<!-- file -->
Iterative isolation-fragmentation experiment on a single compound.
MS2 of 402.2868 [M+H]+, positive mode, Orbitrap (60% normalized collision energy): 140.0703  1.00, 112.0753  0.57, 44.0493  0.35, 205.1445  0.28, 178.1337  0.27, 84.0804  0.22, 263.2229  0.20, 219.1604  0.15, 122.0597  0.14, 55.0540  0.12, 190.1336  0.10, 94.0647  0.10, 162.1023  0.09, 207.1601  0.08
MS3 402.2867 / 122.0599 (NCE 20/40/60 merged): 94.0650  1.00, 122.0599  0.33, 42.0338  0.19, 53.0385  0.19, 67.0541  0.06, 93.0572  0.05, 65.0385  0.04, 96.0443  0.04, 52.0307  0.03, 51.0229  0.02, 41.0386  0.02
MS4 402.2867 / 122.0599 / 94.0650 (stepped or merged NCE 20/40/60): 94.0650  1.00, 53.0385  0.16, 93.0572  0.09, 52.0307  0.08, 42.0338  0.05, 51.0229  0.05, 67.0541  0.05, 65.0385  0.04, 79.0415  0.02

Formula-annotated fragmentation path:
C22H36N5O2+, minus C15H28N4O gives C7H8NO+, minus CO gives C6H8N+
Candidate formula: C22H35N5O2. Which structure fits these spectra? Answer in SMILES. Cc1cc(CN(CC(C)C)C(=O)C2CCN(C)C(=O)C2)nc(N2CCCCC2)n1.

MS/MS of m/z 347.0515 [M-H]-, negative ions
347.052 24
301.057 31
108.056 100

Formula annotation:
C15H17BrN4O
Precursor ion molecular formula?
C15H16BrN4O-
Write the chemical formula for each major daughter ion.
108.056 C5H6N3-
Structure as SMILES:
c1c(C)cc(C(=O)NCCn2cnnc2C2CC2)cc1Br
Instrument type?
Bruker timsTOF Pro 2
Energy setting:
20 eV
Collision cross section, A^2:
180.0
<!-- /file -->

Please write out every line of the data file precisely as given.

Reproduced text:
Iterative isolation-fragmentation experiment on a single compound.
MS2 of 402.2868 [M+H]+, positive mode, Orbitrap (60% normalized collision energy): 140.0703  1.00, 112.0753  0.57, 44.0493  0.35, 205.1445  0.28, 178.1337  0.27, 84.0804  0.22, 263.2229  0.20, 219.1604  0.15, 122.0597  0.14, 55.0540  0.12, 190.1336  0.10, 94.0647  0.10, 162.1023  0.09, 207.1601  0.08
MS3 402.2867 / 122.0599 (NCE 20/40/60 merged): 94.0650  1.00, 122.0599  0.33, 42.0338  0.19, 53.0385  0.19, 67.0541  0.06, 93.0572  0.05, 65.0385  0.04, 96.0443  0.04, 52.0307  0.03, 51.0229  0.02, 41.0386  0.02
MS4 402.2867 / 122.0599 / 94.0650 (stepped or merged NCE 20/40/60): 94.0650  1.00, 53.0385  0.16, 93.0572  0.09, 52.0307  0.08, 42.0338  0.05, 51.0229  0.05, 67.0541  0.05, 65.0385  0.04, 79.0415  0.02

Formula-annotated fragmentation path:
C22H36N5O2+, minus C15H28N4O gives C7H8NO+, minus CO gives C6H8N+
Candidate formula: C22H35N5O2. Which structure fits these spectra? Answer in SMILES. Cc1cc(CN(CC(C)C)C(=O)C2CCN(C)C(=O)C2)nc(N2CCCCC2)n1.

MS/MS of m/z 347.0515 [M-H]-, negative ions
347.052 24
301.057 31
108.056 100

Formula annotation:
C15H17BrN4O
Precursor ion molecular formula?
C15H16BrN4O-
Write the chemical formula for each major daughter ion.
108.056 C5H6N3-
Structure as SMILES:
c1c(C)cc(C(=O)NCCn2cnnc2C2CC2)cc1Br
Instrument type?
Bruker timsTOF Pro 2
Energy setting:
20 eV
Collision cross section, A^2:
180.0